Ali Eteraz, with whom I’ve had a bunch of interesting and useful discussions, has a piece up at Comment is Free at the Guardian – the first in a series on ‘The roots of Islamic reform’.
Since 9/11, “Islamic reform” has become an all-purpose phrase: equally a western impulse to protect itself from Muslim violence and a humanist notion aimed at assisting voiceless Muslims. It has also been espoused by Wolfowitz and Blair in service of their neo-colonial ambitions. Yet, the politics of Islamic reform are part of a much larger debate about power: one that goes to the heart of Islam, and connects back to western foreign policy.
Now for me, this is the 100% interesting question – because there are a set of competing belief sets within Islam today – as Islam explores its reaction to modernity – and our future relations with Islam will depend largely on the which belief set winds up as dominant.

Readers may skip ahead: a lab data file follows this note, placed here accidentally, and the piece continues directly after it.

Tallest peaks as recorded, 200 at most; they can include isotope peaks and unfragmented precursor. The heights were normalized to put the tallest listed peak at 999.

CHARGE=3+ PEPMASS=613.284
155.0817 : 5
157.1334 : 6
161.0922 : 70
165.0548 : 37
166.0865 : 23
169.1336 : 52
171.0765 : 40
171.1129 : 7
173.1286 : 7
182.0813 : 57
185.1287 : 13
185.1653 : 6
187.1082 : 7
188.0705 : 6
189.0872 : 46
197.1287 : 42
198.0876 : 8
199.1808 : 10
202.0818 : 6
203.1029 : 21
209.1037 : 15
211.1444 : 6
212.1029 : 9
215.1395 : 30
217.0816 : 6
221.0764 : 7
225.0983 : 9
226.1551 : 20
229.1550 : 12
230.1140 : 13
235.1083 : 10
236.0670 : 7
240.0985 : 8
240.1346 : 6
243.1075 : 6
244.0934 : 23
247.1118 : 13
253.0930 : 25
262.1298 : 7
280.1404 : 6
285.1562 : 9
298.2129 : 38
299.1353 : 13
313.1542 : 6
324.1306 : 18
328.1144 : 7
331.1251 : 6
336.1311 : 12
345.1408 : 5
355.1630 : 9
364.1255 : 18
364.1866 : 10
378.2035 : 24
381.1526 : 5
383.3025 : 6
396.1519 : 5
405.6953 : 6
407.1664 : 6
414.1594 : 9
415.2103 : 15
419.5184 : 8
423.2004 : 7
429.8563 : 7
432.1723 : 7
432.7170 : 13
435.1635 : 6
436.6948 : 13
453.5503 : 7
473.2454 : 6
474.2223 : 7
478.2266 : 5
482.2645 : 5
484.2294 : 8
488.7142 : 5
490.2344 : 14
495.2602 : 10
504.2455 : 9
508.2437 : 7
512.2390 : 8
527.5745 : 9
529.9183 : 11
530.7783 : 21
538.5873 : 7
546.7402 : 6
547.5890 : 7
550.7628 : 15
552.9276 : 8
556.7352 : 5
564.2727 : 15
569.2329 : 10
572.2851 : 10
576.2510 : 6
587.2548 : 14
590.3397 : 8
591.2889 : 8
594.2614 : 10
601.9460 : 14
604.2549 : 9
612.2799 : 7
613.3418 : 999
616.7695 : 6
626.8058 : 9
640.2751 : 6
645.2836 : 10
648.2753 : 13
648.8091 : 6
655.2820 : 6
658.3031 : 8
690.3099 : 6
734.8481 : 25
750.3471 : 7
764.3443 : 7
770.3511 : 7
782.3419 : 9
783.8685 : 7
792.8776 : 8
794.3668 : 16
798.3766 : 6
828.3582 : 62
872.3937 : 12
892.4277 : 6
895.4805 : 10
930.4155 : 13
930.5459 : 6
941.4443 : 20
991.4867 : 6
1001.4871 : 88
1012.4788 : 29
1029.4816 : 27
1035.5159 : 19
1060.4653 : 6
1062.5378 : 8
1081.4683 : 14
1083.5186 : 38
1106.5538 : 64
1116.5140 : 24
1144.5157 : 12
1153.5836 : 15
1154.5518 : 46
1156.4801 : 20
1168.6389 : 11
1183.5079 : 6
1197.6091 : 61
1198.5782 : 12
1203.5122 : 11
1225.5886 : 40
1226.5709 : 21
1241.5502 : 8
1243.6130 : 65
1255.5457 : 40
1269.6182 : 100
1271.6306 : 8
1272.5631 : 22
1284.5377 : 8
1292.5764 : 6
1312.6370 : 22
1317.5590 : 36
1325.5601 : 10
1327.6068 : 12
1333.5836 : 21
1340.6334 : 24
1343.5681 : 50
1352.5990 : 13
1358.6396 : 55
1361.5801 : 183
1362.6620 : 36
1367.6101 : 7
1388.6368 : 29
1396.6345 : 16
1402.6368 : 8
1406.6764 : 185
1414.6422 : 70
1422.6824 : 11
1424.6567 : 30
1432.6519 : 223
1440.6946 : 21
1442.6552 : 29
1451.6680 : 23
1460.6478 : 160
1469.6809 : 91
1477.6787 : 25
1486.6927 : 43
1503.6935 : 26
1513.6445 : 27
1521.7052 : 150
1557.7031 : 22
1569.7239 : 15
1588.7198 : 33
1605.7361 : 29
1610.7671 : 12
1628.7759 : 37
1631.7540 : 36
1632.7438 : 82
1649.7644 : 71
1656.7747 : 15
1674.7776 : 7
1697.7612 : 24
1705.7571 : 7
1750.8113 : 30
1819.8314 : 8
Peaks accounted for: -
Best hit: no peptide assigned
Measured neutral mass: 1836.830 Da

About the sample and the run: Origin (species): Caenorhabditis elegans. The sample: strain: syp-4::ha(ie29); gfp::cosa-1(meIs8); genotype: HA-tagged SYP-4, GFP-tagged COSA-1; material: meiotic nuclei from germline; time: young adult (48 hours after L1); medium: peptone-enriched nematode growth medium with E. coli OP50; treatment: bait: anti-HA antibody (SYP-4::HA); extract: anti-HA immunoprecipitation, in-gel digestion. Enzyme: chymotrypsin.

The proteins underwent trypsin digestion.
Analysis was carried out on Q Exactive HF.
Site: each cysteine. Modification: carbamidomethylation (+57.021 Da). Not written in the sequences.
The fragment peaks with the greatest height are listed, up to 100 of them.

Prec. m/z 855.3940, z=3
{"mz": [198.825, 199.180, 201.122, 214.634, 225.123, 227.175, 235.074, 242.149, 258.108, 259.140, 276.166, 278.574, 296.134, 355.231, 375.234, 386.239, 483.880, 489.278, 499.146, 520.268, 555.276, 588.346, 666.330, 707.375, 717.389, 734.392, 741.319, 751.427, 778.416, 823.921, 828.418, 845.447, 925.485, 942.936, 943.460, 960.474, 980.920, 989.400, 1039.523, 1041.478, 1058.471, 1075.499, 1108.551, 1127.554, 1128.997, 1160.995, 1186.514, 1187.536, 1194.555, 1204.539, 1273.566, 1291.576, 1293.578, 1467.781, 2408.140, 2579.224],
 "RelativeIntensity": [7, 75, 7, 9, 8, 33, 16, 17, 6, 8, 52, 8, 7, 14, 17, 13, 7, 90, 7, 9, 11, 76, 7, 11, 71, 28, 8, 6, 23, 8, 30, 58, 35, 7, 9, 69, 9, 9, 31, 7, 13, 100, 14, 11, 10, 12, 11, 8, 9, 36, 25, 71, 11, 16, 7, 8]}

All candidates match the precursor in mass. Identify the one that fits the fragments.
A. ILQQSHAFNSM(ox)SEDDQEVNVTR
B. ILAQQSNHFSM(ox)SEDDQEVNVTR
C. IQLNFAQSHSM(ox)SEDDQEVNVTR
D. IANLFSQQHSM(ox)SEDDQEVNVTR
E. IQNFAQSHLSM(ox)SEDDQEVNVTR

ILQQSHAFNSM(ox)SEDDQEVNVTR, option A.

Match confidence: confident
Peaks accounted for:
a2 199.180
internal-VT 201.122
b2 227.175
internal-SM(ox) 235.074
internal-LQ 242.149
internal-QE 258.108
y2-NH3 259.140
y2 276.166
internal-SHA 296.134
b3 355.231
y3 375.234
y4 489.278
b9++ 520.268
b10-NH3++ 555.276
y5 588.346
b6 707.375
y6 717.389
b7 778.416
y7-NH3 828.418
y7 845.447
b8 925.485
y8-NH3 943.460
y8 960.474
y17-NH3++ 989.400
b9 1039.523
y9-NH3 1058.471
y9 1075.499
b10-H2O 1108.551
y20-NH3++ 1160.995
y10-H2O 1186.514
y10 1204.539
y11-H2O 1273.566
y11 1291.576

I have argued for some time that there are a range of outcomes in the collision between Islam and the West; many people (including many commenters and posters on this blog) are suggesting that we are war with Islam – I’ll suggest that there aren’t nearly enough dead people for that to be the case. If Islam as a whole was at war with the West (or vice versa), we’d see many, many more people dying in Southwest Asia, India, the Middle East,Africa, and Europe than we do. Neither do I think that inside every Muslim is a suburban Californian waiting for the right social environment to come out.
An expansionist but nonviolent Islam is something we can live with – but an expansionist and violent Islam may not be. Understanding how Islam will evolve and how we in the West can promote the former and discourage the latter is an important issue, and I’ll suggest one worth a lot of study and thought.
Because if we can’t make that happen, the only lever we will have is power.